The literary journal Overland published ‘On the Road’, a poem by Hans Katakarinja, in its summer 2010 issue; a love story by Plummer about a desert girl was selected for a new anthology of short stories by NT writers; and another member of the group, Irena Kobald, an Austrian woman who has swapped snow-capped mountains for a desert of red, gold and green, was negotiating a publishing contract for a children’s story. For 2011, the group has been awarded $10,000 by Arts NT to help the writers continue with skills development and get their stories out to a wider Australian audience, especially with the development of a blog to highlight work.
Admittedly, it’s difficult at times to gauge the exact temperature of the writing scene here, especially now I’m becoming part of the area’s fabric. Some days I think we’re going to cook up a literary storm, like the week I took four writers, all women, to Word Storm, an Australasian literary event in Darwin in May 2010. Industry professionals were so impressed by the Barkly writers that Magabala Books, an indigenous publisher in Broome, is now liaising with O’Keefe about an illustrated children’s story.
There are days, however, when I wonder where the writing scene is headed, like when only a handful turned up to the first few meetings of this year and just one member of the public turned up to a well-advertised reading. It’s prudent to be grounded in a town like Tennant, allowing each writer to work out where they are on the literary journey and how fast and far they want to travel.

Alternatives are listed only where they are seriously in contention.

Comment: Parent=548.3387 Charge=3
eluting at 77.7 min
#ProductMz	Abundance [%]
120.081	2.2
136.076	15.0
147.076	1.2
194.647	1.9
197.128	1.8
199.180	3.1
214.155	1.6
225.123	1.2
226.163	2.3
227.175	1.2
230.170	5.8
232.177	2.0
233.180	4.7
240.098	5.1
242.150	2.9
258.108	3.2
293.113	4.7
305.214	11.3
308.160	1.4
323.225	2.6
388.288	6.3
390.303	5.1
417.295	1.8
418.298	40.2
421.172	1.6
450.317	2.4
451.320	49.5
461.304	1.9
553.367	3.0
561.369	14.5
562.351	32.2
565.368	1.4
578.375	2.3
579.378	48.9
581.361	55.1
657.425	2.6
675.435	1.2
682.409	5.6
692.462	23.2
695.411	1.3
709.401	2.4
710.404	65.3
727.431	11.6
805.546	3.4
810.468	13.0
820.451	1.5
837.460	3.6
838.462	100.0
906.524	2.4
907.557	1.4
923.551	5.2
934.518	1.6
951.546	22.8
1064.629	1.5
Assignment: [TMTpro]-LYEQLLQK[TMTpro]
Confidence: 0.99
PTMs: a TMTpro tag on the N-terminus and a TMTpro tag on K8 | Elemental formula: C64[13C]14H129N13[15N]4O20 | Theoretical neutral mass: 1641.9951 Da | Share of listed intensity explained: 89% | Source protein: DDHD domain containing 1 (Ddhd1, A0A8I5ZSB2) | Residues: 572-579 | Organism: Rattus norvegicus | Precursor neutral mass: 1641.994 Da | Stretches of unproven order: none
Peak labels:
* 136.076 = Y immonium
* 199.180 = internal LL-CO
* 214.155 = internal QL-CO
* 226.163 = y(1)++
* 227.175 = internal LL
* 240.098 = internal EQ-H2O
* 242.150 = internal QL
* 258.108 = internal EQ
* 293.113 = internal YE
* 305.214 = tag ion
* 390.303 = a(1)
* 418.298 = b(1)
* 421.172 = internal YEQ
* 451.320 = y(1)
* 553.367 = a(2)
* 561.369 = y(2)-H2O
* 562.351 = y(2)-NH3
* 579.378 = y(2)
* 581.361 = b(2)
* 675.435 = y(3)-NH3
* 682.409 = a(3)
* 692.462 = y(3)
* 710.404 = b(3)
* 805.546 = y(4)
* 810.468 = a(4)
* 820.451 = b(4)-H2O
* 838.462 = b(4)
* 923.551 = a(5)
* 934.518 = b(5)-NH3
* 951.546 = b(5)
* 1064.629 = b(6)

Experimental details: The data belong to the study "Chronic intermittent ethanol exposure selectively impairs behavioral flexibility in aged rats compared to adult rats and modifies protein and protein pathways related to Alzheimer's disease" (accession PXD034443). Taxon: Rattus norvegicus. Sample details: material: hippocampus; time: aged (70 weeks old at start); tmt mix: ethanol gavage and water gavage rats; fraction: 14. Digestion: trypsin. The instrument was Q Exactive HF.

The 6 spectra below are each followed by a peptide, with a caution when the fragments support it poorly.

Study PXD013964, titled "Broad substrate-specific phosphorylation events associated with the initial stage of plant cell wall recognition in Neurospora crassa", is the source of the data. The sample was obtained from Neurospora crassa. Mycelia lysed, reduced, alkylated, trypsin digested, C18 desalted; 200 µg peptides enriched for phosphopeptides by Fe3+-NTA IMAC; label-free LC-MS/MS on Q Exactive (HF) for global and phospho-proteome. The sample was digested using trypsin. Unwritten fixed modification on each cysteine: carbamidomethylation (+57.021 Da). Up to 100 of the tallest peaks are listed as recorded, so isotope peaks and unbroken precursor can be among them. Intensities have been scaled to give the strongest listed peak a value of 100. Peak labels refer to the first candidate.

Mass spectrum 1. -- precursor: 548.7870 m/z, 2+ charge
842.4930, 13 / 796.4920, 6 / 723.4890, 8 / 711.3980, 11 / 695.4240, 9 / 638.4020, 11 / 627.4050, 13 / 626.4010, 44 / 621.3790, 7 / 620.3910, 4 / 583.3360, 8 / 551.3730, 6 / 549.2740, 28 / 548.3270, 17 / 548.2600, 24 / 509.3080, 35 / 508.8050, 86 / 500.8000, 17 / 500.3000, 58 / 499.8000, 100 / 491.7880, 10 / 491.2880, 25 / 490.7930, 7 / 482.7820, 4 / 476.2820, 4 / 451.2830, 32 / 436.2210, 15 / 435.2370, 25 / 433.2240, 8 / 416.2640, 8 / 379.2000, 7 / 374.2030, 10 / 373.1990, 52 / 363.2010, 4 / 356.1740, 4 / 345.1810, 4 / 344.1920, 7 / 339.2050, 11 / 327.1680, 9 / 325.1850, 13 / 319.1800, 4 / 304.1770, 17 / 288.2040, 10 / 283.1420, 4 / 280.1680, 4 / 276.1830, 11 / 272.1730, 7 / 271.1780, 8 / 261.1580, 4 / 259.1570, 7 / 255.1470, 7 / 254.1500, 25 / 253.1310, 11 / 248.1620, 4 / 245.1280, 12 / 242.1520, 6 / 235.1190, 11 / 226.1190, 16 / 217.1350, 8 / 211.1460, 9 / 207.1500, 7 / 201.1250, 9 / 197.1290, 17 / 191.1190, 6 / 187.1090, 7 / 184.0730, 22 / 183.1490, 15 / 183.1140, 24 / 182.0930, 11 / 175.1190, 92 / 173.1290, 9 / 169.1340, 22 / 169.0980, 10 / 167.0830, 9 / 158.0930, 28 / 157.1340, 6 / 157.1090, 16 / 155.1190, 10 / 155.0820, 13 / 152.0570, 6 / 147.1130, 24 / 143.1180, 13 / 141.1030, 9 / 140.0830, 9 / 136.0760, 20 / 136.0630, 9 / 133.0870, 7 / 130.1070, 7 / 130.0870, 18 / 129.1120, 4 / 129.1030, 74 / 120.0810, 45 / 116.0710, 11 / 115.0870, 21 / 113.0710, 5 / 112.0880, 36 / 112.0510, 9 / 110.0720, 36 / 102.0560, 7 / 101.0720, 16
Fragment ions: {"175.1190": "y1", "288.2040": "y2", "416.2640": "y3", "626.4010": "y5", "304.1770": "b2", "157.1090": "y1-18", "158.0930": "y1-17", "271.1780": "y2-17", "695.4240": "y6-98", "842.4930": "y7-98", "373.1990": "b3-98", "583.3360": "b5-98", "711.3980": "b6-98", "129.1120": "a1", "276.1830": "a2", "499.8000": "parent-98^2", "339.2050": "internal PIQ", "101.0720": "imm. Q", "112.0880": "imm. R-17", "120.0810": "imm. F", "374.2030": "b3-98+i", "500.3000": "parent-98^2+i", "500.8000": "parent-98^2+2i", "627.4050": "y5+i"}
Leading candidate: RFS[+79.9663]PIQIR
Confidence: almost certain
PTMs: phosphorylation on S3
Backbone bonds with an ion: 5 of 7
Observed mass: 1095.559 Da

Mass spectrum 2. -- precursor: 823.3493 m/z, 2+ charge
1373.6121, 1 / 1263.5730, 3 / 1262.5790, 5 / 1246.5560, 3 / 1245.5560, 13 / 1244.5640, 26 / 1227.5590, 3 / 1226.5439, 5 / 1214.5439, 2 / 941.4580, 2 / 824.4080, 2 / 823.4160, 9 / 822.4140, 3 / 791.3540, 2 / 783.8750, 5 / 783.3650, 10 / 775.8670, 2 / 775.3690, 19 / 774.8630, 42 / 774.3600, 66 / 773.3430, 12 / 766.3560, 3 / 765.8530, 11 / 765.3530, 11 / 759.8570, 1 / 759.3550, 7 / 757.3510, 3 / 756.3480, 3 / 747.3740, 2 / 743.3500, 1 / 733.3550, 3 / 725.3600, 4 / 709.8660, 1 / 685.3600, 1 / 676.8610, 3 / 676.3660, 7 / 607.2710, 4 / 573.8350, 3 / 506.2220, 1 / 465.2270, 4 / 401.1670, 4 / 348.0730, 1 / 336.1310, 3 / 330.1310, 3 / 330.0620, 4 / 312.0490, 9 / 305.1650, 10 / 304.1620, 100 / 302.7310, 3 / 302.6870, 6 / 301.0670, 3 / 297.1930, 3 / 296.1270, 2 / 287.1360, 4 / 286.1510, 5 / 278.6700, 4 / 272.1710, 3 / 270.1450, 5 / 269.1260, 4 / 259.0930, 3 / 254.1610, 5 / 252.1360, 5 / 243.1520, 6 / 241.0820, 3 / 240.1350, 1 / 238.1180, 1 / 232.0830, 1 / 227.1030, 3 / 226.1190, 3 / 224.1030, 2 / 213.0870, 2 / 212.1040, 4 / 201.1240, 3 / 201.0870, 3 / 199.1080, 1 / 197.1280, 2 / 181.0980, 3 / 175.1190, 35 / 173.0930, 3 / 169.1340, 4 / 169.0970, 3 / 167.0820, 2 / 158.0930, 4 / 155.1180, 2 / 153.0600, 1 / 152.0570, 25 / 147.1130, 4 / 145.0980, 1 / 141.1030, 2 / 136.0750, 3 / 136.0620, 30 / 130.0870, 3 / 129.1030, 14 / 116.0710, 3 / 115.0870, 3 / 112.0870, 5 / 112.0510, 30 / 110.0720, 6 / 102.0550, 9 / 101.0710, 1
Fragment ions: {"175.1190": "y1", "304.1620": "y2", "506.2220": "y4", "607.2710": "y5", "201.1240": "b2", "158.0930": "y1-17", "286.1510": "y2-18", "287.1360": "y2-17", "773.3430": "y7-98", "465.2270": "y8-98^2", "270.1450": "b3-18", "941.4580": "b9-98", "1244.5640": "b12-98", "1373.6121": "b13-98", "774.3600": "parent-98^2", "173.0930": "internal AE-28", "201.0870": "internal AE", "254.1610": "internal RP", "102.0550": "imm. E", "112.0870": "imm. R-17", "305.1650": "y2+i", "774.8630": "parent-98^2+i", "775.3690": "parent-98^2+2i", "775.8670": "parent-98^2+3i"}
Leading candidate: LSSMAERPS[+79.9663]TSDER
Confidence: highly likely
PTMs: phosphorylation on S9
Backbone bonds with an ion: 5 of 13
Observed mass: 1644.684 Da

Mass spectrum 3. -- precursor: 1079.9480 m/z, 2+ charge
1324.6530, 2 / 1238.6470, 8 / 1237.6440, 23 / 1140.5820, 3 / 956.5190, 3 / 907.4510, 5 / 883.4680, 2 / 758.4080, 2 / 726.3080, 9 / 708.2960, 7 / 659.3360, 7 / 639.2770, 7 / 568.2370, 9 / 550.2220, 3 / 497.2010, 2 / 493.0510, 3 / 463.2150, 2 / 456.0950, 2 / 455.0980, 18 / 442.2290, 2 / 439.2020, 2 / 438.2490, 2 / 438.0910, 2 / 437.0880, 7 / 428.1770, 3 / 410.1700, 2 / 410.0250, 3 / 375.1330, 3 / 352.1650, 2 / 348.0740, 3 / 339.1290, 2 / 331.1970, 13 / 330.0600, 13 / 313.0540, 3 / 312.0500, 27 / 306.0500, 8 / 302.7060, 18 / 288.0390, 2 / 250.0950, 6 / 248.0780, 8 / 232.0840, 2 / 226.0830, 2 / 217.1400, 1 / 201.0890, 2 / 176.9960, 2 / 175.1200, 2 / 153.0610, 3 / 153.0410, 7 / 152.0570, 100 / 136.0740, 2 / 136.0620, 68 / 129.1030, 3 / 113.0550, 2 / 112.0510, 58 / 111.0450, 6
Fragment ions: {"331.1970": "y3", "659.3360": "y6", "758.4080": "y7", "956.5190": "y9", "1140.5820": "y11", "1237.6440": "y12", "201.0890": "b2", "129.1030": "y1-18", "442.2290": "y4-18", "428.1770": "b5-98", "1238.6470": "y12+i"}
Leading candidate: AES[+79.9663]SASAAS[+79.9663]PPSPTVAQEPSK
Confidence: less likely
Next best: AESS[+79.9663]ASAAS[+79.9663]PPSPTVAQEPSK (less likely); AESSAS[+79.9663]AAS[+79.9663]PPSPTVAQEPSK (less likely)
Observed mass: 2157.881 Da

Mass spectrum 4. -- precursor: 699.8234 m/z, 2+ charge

I’ll always remember the encouraging words of Lindy Morrison, former drummer of the eighties cult band The Go-Betweens. She was in town in October 2009, teaching copyright law to local musicians, and she came along to a reading event at Nyinkka Nyunyu Art & Culture Centre on the main drag. ‘Each writer presented a totally authentic, original view of the world in beautiful prose,’ she wrote in an email afterwards. ‘Some stories were so harsh it was excruciating for the listener to hear and we squirmed in discomfort and pain. Other stories were so delicate and sensitive, their thoughts so direct, we held back our tears.’
There is potential here, of that I have no doubt. How the writing scene will progress and unfold remains, a bit like the town really, a mystery. One thing is for certain, though: the writers here have a strong collective voice. They write the way some people cook—without recipes, producing literary dishes that are hard to repeat because the ingredients are ever changing and, like the weather and endless sky, so are their moods. Although Brisbane has a larger, more cohesive writing scene, here the wellspring of creativity is as deep and limitless as the red sandy landscape that stretches into infinity, and I plan on staying to see what’s served up.
Copyright Ktima Heathcote 2011
This article first appeared in Meanjin Quarterley. To see the article, click on the following